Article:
The low-intensity conflict that rages in Baluchistan is just the last recurrence of a long string, whose historical roots predates Pakistan’s birth as independent state (1947). The reasons for this conflict are different, mingling ethnic, socio-economic and political elements. Domestic factors interact with pressures exerted by powerful neighbours such as the pashtun groups from southern Afghanistan, NWFP (now Khyber Pakhtunkhwa) and the FATA, while a largely artificial sense of ‘common Baluchness’ links eastern Baluchistan’s instability with the situation in Iranian Sistan va Baluchestan, where Teheran’s authority is traditionally contested. Perceived economic exploitation fuels discontent, while political marginalization, coupled with a long experience of power fragmentation, nurtures a ‘nationalistic’ elite that legitimize its role by opposing central authorities, depicted as expression of other provinces’ interests. In this perspective, Baluchistan’s situation is the joint product of domestic and global elements: local, national and regional factors conjure in shaping a multi-faceted conflict. Since the Partition, these dynamics have sparked five major armed uprisings, almost one per decade between 1940s and 1970s (1948, 1958-59, 1963-69, and 1973-77) plus the 2004 insurgency. Repression has proved unable to cope with the very reasons for discontent, whose presence has fuelled – in ‘peaceful’ periods too –grievances and recurrent bursts of violence. The logics of the Cold War (until late 1980s/early 1990s) and of the ‘Global War of Terror’ (since 2001) have helped to contain instability, allowing Pakistani government to enlist powerful foreign support. However, these external forces have not been able to promote long-term stability and an agreeable balance among Baluch requests, Islamabad’s resistances and their positions. Baluchistan’s importance gradually increased after the beginning of the Western intervention in Afghanistan (2001), making the solution of its domestic problems even more complex. Baluchistan is not only Pakistan’s most turbulent region; it is also Afghanistan’s main courtyard. Through its long and porous border the transit of goods, militants and influences between the two countries is (relatively) easy. From this point of view, the end of the Taliben’s regime deeply affected the region’s geopolitical significance, as well as the relations between the internal and external dimensions of the ongoing conflict. Whether international dimensions will gain the upper hand or not is still open to speculation. Nonetheless, it seems fair to assume that the implications of the ‘glocal’ conflict affecting Baluchistan will play, in the foreseeable future, an important role in shaping the strategic landscape of Middle Asia.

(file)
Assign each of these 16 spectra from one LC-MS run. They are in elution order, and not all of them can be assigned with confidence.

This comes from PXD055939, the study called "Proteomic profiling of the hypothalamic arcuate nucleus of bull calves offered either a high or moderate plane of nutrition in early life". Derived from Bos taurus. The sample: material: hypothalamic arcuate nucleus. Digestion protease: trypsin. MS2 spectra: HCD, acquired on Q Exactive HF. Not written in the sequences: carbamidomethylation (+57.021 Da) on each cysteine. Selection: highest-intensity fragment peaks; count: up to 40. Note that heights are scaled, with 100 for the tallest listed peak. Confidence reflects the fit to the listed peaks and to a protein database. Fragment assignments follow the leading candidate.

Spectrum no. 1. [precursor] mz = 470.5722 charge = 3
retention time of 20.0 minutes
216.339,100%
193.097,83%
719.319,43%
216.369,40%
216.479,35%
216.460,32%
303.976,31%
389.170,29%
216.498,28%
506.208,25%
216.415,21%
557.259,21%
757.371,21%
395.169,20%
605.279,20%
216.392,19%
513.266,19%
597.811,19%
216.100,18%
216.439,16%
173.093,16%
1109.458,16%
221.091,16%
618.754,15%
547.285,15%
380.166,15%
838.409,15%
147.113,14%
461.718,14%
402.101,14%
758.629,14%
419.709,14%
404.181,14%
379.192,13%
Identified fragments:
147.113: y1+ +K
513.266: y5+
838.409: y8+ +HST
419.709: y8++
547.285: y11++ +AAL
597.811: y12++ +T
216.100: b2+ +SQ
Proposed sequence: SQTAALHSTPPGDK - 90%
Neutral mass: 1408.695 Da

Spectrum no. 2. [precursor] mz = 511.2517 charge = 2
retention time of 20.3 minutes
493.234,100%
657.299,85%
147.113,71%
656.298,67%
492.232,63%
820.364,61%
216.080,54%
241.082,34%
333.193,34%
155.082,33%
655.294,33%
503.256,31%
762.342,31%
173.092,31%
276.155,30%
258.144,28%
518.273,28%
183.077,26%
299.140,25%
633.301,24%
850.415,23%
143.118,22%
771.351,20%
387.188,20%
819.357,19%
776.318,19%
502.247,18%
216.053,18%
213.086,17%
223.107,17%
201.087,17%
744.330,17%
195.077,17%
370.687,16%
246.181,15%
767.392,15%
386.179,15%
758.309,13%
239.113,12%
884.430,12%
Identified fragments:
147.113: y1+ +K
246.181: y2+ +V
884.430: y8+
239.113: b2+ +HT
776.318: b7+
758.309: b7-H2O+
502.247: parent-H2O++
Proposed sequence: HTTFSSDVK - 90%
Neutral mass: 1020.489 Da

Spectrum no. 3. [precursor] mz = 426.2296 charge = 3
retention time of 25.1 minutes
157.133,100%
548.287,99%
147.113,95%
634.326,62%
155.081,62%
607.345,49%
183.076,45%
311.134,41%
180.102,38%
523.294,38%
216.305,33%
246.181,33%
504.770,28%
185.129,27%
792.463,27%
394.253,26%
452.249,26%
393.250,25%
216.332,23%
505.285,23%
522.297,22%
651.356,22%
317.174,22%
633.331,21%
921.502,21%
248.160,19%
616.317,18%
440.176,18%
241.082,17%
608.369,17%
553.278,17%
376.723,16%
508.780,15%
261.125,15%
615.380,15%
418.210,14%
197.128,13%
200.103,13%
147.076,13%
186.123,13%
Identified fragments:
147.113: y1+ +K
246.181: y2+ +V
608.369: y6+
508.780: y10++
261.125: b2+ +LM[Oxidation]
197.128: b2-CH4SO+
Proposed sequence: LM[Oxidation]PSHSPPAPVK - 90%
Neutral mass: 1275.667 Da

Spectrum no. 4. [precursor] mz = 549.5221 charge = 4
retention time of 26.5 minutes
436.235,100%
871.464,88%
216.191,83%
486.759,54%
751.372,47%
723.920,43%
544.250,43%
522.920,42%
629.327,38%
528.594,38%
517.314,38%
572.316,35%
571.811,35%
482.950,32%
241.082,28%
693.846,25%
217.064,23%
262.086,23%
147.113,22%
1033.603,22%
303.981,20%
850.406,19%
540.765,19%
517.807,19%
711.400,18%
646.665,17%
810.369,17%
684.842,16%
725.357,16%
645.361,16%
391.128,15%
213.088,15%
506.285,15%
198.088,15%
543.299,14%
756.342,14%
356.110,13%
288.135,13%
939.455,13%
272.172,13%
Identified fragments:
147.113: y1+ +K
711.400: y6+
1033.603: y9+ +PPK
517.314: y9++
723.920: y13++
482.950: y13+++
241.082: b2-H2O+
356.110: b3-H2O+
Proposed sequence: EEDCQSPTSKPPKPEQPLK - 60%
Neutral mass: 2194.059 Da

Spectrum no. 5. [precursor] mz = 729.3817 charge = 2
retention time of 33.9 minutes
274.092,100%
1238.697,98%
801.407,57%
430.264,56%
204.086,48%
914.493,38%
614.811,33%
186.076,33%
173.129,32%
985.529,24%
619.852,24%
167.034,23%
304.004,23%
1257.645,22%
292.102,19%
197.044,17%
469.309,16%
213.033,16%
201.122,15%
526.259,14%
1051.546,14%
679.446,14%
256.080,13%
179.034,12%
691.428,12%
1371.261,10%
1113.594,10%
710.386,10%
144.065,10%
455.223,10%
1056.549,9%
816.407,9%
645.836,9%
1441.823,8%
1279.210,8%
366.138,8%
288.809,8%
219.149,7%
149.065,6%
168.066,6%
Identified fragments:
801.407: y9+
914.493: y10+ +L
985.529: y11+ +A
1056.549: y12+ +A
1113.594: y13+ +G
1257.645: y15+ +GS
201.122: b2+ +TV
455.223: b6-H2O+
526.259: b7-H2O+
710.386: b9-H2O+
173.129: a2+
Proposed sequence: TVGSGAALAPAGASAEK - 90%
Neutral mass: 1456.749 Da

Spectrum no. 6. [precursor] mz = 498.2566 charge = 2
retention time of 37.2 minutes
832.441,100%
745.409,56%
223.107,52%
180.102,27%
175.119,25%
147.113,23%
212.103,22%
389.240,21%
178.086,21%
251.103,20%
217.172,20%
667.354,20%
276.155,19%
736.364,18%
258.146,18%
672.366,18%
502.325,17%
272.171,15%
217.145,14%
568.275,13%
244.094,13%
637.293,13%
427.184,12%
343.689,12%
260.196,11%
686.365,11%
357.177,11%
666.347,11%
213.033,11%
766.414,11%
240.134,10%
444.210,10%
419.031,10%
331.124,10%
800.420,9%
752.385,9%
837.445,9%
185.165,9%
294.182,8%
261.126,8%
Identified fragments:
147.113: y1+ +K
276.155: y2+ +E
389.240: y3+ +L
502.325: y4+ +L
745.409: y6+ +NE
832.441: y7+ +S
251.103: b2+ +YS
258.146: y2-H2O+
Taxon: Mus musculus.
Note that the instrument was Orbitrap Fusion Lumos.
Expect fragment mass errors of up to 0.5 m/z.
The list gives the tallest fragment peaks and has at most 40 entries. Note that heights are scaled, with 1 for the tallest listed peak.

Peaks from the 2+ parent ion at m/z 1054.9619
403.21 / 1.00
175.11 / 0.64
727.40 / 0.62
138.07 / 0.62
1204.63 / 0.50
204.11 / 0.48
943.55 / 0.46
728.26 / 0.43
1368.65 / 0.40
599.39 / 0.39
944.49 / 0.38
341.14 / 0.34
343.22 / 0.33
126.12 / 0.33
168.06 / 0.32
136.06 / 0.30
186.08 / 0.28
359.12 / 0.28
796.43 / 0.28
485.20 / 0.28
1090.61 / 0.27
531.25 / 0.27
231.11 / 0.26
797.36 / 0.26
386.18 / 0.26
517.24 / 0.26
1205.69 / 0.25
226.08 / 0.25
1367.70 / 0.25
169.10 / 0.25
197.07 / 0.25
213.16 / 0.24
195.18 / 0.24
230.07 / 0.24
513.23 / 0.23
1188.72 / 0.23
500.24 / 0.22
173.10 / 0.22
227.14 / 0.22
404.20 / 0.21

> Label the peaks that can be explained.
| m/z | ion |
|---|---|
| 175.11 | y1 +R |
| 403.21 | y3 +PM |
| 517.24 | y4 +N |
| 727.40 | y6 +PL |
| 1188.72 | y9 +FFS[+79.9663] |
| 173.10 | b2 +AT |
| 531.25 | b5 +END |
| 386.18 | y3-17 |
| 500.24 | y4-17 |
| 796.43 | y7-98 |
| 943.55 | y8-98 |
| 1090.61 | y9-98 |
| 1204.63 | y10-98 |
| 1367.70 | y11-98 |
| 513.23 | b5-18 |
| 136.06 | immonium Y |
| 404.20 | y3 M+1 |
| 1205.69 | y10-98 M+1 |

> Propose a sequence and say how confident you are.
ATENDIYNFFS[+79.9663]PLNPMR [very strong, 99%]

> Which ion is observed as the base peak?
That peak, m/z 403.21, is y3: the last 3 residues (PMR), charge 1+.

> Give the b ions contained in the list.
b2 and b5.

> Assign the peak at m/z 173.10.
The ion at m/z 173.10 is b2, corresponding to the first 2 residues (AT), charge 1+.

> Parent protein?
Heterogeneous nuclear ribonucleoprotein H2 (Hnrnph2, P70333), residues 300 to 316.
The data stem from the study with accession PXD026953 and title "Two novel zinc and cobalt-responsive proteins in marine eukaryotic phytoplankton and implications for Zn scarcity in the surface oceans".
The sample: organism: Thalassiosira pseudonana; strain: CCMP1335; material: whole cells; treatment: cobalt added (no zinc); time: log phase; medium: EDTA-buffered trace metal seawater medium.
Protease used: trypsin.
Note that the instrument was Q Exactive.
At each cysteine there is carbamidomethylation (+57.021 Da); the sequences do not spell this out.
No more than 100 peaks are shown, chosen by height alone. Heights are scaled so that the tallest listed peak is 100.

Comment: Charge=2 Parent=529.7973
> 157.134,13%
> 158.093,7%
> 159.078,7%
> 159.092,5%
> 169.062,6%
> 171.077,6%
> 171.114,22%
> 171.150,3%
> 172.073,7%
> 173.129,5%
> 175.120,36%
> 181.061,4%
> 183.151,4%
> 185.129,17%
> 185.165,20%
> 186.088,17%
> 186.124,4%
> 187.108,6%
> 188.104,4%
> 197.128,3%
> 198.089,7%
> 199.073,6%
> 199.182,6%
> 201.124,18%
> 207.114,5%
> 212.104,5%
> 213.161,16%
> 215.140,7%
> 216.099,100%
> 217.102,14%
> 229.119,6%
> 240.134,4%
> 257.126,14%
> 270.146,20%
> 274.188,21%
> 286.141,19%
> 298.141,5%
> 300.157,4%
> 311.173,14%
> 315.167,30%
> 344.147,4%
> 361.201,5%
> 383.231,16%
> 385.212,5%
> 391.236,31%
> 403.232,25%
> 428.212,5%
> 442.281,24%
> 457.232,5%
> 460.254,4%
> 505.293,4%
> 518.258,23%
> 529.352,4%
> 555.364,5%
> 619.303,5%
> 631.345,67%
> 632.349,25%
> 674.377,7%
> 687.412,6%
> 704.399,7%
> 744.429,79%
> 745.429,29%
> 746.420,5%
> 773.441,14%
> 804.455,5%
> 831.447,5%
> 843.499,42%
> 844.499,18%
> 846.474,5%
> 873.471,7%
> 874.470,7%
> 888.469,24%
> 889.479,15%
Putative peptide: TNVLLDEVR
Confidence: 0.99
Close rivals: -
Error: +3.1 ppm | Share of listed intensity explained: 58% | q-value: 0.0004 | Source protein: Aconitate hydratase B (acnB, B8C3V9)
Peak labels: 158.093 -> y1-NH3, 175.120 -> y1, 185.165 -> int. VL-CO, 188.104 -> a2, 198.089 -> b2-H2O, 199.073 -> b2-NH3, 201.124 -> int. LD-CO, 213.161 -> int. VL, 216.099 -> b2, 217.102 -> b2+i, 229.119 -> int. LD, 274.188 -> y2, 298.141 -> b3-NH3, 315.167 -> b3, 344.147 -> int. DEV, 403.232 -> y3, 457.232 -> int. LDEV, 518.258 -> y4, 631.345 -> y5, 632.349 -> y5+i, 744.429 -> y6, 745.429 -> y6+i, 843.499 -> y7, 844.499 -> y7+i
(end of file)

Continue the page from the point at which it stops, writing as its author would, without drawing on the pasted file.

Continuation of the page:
|Title of host publication||Acta 2016. Local Wars - Global Impacts. 42nd International Congress of Military History, 4-9 Sep-tember 2016, Plovdiv, Bulgaria|
|Number of pages||9|
|Publication status||Published - 2018|
- Baluchistan insurgency